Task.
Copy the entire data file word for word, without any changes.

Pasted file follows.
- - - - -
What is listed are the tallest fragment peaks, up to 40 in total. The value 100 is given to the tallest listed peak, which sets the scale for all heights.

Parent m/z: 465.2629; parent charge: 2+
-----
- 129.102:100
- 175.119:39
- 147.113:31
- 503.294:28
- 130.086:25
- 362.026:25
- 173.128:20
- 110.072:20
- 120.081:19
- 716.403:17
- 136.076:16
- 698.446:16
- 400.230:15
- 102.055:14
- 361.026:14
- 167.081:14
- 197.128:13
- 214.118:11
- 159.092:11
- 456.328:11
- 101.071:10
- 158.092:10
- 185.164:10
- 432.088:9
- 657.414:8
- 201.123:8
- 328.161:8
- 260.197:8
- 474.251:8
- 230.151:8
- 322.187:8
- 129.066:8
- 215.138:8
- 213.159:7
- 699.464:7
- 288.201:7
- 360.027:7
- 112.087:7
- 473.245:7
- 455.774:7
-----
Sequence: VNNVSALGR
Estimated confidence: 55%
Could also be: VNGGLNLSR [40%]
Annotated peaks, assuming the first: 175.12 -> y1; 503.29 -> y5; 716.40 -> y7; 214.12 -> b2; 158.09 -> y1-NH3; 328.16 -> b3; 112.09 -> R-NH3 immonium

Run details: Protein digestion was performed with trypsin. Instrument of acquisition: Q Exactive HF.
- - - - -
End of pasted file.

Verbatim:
What is listed are the tallest fragment peaks, up to 40 in total. The value 100 is given to the tallest listed peak, which sets the scale for all heights.

Parent m/z: 465.2629; parent charge: 2+
-----
- 129.102:100
- 175.119:39
- 147.113:31
- 503.294:28
- 130.086:25
- 362.026:25
- 173.128:20
- 110.072:20
- 120.081:19
- 716.403:17
- 136.076:16
- 698.446:16
- 400.230:15
- 102.055:14
- 361.026:14
- 167.081:14
- 197.128:13
- 214.118:11
- 159.092:11
- 456.328:11
- 101.071:10
- 158.092:10
- 185.164:10
- 432.088:9
- 657.414:8
- 201.123:8
- 328.161:8
- 260.197:8
- 474.251:8
- 230.151:8
- 322.187:8
- 129.066:8
- 215.138:8
- 213.159:7
- 699.464:7
- 288.201:7
- 360.027:7
- 112.087:7
- 473.245:7
- 455.774:7
-----
Sequence: VNNVSALGR
Estimated confidence: 55%
Could also be: VNGGLNLSR [40%]
Annotated peaks, assuming the first: 175.12 -> y1; 503.29 -> y5; 716.40 -> y7; 214.12 -> b2; 158.09 -> y1-NH3; 328.16 -> b3; 112.09 -> R-NH3 immonium

Run details: Protein digestion was performed with trypsin. Instrument of acquisition: Q Exactive HF.